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# A cannon on a level plane is aimed at an angle $\theta$ above the horizontal and a shell is fired with a muzzle velocity ${{v}_{0}}$ towards a vertical cliff a distance D away. Then the height from the bottom at which the shell strikes the side wall of the cliff is – \begin{align} & A)\text{ Dsin}\theta -\dfrac{g{{D}^{2}}}{2v_{0}^{2}{{\sin }^{2}}\theta } \\ & B)\text{ Dcos}\theta -\dfrac{g{{D}^{2}}}{2v_{0}^{2}co{{\operatorname{s}}^{2}}\theta } \\ & C)\text{ Dtan}\theta -\dfrac{g{{D}^{2}}}{2v_{0}^{2}{{\cos }^{2}}\theta } \\ & D)\text{ Dtan}\theta -\dfrac{g{{D}^{2}}}{2v_{0}^{2}{{\sin }^{2}}\theta } \\ \end{align}

Last updated date: 25th Jun 2024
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Hint: We are discussing a projectile motion of a shell being fired with a muzzle velocity $v_{0}^{{}}$from a horizontal plane to a cliff at a distance D from the canon. We need to apply the equations of motion to determine the height at which the shell hits the cliff.

Let us understand the situation given in the question. A projectile motion of a cannon shell is to be analysed here. The following figure describes the event by resolving the velocity along the horizontal and vertical axes.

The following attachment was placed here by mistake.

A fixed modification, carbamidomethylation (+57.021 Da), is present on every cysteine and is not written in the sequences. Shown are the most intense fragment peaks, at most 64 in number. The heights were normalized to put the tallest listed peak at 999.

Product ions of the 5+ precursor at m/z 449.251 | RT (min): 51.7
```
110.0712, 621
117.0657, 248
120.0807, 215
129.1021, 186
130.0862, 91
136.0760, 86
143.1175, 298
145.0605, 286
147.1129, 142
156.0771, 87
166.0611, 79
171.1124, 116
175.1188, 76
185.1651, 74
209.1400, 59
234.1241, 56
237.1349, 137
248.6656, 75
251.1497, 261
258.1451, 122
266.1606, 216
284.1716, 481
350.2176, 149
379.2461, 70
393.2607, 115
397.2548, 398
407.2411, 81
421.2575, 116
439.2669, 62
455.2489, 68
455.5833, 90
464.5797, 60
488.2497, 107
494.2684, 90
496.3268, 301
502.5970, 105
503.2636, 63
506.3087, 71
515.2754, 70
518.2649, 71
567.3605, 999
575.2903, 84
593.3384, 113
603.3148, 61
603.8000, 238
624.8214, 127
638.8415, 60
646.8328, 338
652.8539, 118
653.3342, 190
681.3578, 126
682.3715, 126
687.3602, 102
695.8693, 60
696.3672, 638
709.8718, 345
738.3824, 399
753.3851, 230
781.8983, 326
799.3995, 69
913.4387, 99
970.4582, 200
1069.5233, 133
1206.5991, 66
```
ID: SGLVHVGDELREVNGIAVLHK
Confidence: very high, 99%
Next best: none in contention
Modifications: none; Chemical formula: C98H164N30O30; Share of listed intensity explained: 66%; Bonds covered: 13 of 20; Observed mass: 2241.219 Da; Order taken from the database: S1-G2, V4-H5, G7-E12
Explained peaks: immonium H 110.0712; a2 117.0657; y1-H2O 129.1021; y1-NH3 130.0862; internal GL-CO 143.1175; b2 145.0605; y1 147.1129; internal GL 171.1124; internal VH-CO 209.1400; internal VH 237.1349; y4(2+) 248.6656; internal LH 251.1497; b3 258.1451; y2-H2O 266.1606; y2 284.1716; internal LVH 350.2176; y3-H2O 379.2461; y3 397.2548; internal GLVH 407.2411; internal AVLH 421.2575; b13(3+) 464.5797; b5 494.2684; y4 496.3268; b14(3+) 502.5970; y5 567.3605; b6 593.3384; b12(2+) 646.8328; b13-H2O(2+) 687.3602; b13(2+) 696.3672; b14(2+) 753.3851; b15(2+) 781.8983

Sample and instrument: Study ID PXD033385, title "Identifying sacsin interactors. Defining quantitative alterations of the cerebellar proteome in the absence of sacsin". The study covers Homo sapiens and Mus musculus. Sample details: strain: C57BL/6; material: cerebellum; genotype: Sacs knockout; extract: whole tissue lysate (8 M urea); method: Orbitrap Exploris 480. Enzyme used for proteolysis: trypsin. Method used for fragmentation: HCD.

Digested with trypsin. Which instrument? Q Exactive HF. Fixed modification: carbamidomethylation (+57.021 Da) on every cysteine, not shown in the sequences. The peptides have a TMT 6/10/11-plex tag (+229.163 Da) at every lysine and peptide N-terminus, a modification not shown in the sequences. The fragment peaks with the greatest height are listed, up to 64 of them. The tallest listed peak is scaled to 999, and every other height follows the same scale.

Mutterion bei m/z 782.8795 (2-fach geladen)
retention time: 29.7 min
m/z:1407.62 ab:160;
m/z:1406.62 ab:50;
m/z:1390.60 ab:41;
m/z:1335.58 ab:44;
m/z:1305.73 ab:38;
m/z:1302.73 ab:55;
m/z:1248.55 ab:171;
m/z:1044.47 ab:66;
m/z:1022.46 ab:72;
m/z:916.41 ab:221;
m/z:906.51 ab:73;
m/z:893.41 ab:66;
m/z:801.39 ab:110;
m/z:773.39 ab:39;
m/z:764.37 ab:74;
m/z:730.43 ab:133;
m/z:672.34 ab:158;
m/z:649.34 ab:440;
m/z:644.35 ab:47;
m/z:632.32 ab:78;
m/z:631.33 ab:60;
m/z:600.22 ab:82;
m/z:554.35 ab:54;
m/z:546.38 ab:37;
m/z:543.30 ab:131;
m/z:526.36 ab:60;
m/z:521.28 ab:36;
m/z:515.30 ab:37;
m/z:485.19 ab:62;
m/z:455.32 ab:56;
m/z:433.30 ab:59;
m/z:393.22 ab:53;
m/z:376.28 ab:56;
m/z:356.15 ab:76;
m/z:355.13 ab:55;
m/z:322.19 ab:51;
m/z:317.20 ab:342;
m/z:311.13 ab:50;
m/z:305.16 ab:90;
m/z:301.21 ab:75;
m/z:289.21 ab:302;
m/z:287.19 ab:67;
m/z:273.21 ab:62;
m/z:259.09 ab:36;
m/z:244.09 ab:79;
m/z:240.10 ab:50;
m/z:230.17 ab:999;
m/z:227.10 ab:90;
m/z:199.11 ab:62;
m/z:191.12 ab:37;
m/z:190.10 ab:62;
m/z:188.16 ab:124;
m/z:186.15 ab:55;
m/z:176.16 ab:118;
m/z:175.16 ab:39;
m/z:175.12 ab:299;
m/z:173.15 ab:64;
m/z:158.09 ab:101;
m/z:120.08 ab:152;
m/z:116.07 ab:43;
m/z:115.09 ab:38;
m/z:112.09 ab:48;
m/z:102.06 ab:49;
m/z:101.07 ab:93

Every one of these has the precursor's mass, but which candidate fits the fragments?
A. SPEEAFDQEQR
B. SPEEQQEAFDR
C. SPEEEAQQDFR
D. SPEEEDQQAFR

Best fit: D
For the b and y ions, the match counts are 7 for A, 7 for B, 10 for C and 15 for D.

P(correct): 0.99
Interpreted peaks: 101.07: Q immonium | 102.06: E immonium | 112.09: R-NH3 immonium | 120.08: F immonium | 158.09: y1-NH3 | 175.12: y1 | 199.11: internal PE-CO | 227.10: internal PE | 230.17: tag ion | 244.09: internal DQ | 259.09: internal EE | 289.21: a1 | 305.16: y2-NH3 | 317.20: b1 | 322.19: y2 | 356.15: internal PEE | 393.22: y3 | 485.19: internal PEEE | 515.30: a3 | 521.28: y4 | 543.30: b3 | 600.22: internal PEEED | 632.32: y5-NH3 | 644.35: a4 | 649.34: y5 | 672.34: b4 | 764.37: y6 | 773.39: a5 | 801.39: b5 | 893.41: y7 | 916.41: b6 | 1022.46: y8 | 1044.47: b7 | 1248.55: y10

From the figure, it is clear that the height h from the bottom can be measured by using the equations of motion
$S=ut+\dfrac{1}{2}a{{t}^{2}}$.
For that, let us consider the distance travelled along each of the axes.
Along x-axis the acceleration is zero,
$x(t)={{v}_{0}}\cos \theta .t$ ---(1)
is the distance due to the horizontal velocity ${{v}_{0}}\cos \theta$ in time t.
Along the y-axis,
$y(t)={{v}_{0}}\sin \theta .t-\dfrac{1}{2}g{{t}^{2}}$ ---(2)
We realise that along the vertical direction the gravitational force also acts which causes a vertical acceleration in the opposite direction as that of the vertical velocity.
Now let us remove the time variable by substituting (1) in (2)
\begin{align} & t=\dfrac{x(t)}{{{v}_{0}}\cos \theta } \\ & \Rightarrow y(t)={{v}_{0}}\sin \theta .(\dfrac{x(t)}{{{v}_{0}}\cos \theta })-\dfrac{1}{2}g{{(\dfrac{x(t)}{{{v}_{0}}\cos \theta })}^{2}} \\ \end{align}
We know that the horizontal distance travelled is D, i.e., $x(t)=D$ and $y(t)=h$,
\begin{align} & \Rightarrow y(t)={{v}_{0}}\sin \theta .(\dfrac{D}{{{v}_{0}}\cos \theta })-\dfrac{1}{2}g{{(\dfrac{D}{{{v}_{0}}\cos \theta })}^{2}} \\ & \Rightarrow h=y(t)=\dfrac{D}{\tan \theta }-\dfrac{g{{D}^{2}}}{2v_{0}^{2}{{\cos }^{2}}\theta } \\ \end{align}
So, the height from bottom where the cannon shell hits the cliff is –
$h=\dfrac{D}{\tan \theta }-\dfrac{g{{D}^{2}}}{2v_{0}^{2}{{\cos }^{2}}\theta }$

The correct answer is option C.

In projectile motions, the angle plays an important role in determining the height of the projectile and the range of the projectile. A right-angled projectile results in the highest projectile, which will reduce to a one-dimensional motion. A ${{45}^{0}}$ projectile results in the longest range or horizontal distance.